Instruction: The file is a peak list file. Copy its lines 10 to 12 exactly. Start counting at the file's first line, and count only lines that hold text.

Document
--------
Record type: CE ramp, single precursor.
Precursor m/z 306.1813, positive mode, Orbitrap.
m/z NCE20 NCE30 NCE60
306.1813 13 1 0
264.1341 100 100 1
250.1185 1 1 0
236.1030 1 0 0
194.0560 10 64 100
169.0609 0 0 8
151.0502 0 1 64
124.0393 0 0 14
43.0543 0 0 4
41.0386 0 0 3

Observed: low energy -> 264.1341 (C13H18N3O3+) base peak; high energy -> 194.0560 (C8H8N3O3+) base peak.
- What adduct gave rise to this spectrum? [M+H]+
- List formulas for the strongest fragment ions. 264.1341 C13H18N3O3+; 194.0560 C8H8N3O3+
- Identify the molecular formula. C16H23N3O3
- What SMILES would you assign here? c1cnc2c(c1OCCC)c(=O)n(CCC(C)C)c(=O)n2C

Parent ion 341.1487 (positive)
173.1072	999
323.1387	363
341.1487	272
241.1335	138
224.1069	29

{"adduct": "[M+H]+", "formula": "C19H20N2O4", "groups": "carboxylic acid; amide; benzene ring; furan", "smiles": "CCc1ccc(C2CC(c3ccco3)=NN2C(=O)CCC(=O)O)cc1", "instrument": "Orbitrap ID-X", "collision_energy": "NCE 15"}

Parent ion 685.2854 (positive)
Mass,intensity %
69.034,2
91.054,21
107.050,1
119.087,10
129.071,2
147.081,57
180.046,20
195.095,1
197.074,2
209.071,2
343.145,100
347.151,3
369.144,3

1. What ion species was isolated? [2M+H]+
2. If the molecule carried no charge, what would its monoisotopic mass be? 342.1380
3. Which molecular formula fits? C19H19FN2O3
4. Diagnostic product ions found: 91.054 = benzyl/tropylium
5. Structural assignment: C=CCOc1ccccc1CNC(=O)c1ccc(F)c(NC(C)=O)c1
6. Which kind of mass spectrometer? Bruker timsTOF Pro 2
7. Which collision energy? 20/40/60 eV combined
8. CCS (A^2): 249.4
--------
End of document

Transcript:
151.0502 0 1 64
124.0393 0 0 14
43.0543 0 0 4